Irrigation assessment helps farmers find efficiencies (Keeping the Farm)
(Editor’s note: Dastina Wallace is a public affairs specialist with USDA NRCS Service, Delaware.)
An assessment of his center pivot irrigation system saved one Delaware farmer time, energy and ultimately added to his productivity.
“Before I was struggling with the way it was designed. It was hard to run it efficiently,” said farmer Will Carlisle. “Now, by making all of the improvements, not only can I do a better job irrigating, I can use the water more wisely and more efficiently.”
This assessment is performed under an Irrigation Water Management Conservation Activity Plan, which provides the producer with a guide for the proper management and application of irrigation water resources.
The USDA Natural Resources Conservation Service offers producers financial assistance to have a certified Technical Service Provider develop an IWM CAP for their farming operation.
Under the IWM CAP, a certified technician identifies deficiencies by performing a can test on the irrigation system and placing a flow meter on the piping that supplies the system.
Once complete, the TSP can recommend retrofits to maximize efficiencies.
Producers can then take their recommendations to their local conservation planner to apply for financial assistance.
“The benefit of having an Irrigation Water Management CAP is to make sure the system is operating at maximum capacity, so farmers know exactly how much water they’re putting on,” said soil conservationist John Bushey. “When an irrigation system is installed, a simple pump test is done to give an estimate on how much water the system will provide. Some of them are very close but some of them are far off too. Nothing is 100 percent until you actually test it.”
The more farmers know about their water, the better they can manage their operation. “Without doing a flow meter test, a producer could think they are putting on three-tenths of an inch when in reality, they are putting on four to five-tenths. Or vice versa, putting on less water than expected,” said Bushey. “Either extra water or not enough will have an impact on crop yields and the environment.”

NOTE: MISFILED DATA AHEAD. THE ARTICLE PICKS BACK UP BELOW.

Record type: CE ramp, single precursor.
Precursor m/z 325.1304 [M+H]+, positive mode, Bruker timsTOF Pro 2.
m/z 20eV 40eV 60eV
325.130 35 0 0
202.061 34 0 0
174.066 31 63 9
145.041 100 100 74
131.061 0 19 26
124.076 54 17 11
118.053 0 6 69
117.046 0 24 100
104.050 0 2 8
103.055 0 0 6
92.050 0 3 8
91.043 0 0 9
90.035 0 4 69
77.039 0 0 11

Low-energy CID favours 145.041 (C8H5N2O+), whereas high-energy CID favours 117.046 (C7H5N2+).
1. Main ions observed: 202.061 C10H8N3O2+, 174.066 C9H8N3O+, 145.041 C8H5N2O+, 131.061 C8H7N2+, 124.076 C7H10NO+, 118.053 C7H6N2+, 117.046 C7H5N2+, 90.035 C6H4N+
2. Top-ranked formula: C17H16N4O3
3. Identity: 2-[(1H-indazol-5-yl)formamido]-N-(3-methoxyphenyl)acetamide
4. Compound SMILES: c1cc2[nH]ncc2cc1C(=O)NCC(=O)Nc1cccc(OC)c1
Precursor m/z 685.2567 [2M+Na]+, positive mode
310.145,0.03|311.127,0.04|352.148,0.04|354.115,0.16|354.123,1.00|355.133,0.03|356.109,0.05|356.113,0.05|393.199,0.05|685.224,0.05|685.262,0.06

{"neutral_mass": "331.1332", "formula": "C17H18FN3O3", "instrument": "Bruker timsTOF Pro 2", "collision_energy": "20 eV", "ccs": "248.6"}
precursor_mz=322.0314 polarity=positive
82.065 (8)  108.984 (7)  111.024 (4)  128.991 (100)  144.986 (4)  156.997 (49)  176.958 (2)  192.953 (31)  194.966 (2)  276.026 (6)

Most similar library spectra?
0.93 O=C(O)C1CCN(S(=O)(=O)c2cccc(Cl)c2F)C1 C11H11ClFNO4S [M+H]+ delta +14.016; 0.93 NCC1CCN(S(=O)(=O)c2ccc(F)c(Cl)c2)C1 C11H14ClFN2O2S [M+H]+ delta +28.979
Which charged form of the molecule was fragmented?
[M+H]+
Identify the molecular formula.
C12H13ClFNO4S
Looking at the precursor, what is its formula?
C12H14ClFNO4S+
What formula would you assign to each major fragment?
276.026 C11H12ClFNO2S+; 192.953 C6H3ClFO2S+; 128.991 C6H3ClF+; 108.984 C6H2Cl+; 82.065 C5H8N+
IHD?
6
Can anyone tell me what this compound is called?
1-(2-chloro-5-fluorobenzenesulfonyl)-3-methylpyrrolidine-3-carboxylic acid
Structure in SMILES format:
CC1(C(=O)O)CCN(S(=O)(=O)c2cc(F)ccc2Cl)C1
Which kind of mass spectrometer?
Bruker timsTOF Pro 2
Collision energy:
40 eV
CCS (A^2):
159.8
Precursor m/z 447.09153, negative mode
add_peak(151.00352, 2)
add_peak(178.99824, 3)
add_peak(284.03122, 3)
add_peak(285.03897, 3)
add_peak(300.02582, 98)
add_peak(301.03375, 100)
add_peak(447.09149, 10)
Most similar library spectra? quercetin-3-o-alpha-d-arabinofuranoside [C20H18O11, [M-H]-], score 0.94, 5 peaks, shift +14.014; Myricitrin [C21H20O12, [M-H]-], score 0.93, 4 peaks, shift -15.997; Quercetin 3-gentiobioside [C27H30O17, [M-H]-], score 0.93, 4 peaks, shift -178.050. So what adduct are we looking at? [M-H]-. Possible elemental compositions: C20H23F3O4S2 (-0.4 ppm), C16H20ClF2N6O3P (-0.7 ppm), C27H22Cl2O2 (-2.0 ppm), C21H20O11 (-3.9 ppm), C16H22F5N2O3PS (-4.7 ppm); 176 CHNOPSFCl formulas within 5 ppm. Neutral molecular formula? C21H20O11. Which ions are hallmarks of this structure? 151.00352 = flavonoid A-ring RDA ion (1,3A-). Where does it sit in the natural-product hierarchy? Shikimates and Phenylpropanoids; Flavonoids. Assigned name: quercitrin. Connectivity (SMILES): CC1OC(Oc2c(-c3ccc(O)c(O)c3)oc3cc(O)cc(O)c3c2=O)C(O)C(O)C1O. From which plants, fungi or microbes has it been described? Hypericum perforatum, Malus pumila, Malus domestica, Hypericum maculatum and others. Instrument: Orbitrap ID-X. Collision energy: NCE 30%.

“With the can test, it ensures that the nozzles are working as designed and the water is distributed evenly across the crop field,” said Bushey.
Having the plan and then receiving assistance for the irrigation updates has helped the Carlisles. “The program allowed me to add wells to the farm so that I can water it a lot quicker — and water more per acre,” he said. “With this recent heat wave, I was able to keep up with the crop’s water needs.”
There are numerous reasons to and benefits for developing an IWMP CAP.
It’s a way to help the farmer maximize yields and profit margin, reduce costs and benefit the environment.
Efficient irrigation reduces energy usage/consumption, optimizes the use of available water supplies, improves nutrient use efficiency and improves water quality, soil quality and air quality.
The USDA NRCS offers financial assistance through NRCS’ Environmental Quality Incentives Program to help pay for the cost of developing the IWM CAP.
Eligible producers may apply at their local NRCS office.
For more information on EQIP eligibility or an Irrigation Water Management Conservation Activity Plan, please contact your local USDA Service Center to speak with a conservation planner.
To find your office, visit www.nrcs.usda.gov/contact and search the map by state.
1-800-634-5021 410-822-3965 Fax- 410-822-5068
P.O. Box 2026 Easton, MD 21601-8925